Dr. Anton Wallner at ANU Heavy Ion Accelerator, a towering device that accelerates charged atoms to 10% of the speed of light. These speeding ‘bullets’ can then be used for a range of different studies, including some high powered materials science. (Image: anu.edu.au. Credit: Stuart Hay, ANU)
Even though our planet would have been exposed to an increased cosmic ray bombardment, there would not have been enough radiation to cause direct biological damage or bring about mass extinctions.
The supernova explosions create several heavy elements and radioactive isotopes which are flung into the cosmic neighbourhood.
Iron-60 is one of these isotopes – it has a half-life of 2.6 million years, unlike its stable cousin iron-56.
All the iron-60 dating from our planet’s formation over four billion years ago has long since vanished.
The iron-60 atoms that settled on the Earth did so in tiny quantities. In order to identify the interstellar iron atoms, the scientists needed ultra-sensitive techniques.
Regarding iron-60 from space, Dr. Wallner said:
“Iron-60 from space is a million-billion times less abundant than the iron that exists naturally on Earth.”
Iron-60 detected ten years ago
Dr. Wallner initially became intrigued by the first hints of iron-60 detected in samples from the Pacific Ocean floor, discovered ten years ago by a group at the Technical University of Munich (TU Munich).
He formed an international team of scientists to search for interstellar dust from 120 ocean-floor samples spanning the last 11 million years.
First they had to extract all the iron from the ocean cores. This time-consuming task was done by two groups – one from the University of Tokyo, and the other from Helmholtz-Zentrum Dresden-Rossendorf (HZDR) in Germany.
The scientists then separated the minuscule traces of interstellar iron-60 from other terrestrial isotopes using ANU’s Heavy-Ion Accelerator and found it occurred all over the Earth.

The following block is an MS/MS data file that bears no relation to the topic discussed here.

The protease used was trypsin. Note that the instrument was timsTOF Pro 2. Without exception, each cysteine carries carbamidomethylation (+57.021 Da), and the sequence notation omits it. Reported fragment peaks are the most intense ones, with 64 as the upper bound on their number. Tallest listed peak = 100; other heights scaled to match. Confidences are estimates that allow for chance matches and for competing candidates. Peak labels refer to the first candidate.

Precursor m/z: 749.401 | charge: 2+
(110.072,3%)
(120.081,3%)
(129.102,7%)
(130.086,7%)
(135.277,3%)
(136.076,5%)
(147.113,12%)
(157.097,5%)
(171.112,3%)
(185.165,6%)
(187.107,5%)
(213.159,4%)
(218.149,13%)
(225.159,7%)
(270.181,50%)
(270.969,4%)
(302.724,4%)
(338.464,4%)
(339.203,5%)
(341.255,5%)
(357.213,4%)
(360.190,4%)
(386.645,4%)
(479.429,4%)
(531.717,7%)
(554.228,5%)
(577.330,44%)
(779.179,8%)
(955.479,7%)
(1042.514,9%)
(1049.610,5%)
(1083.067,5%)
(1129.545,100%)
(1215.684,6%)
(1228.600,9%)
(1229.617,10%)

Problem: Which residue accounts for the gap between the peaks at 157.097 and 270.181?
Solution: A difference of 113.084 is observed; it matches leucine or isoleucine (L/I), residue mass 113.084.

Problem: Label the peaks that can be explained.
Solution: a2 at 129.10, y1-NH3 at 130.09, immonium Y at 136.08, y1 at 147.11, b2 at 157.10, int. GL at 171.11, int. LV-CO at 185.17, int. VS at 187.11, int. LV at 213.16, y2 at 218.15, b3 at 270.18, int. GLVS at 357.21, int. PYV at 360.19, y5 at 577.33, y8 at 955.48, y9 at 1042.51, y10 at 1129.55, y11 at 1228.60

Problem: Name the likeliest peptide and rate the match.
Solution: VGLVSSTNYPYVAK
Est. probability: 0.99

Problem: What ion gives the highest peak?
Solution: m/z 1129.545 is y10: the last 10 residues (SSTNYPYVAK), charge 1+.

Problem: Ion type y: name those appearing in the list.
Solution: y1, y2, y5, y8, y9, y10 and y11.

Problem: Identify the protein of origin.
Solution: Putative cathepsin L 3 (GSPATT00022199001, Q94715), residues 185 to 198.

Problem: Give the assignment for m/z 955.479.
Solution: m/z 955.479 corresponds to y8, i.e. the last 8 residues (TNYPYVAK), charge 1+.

They determined the age of the cores from the decay of other radioactive isotopes – aluminium-26 and beryllium-10 – using AMS (accelerator mass spectrometry) facilities in Germany, Japan and Austria.
According to the dating, the fallout occurred over two periods – from 3.2 to 1.7 million years ago and eight million years ago. TU Munich results agree with these findings.
Scientists at the Technical University of Berlin, in a separate study, suggested that an ageing star cluster, which has since moved away from Earth, is a possible source of the supernovae. There are no large stars left in this cluster – they have all exploded as supernovae, throwing out waves of radioactive debris.
Citation: “Recent near-Earth supernovae probed by global deposition of interstellar radioactive 60Fe,” A. Wallner, L. K. Fifield, R. Golser, P. Steier, T. Yamagata, J. Feige, N. Kinoshita, M. Paul, M. Honda, U. Linnemann, H. Matsuzaki, S. Merchel, G. Rugel, S. G. Tims & S. R. Winkler. Nature 532, 69–72. 6 April 2016. DOI: 10.1038/nature17196.
Video – Earth showered with radioactive debris from supernovae
Our planet has survived several close calls with supernovae. New research shows strong evidence that the Earth was bombarded with debris from supernova explosions at least twice over the past ten million years. Fortunately, they were too far away to do much damage.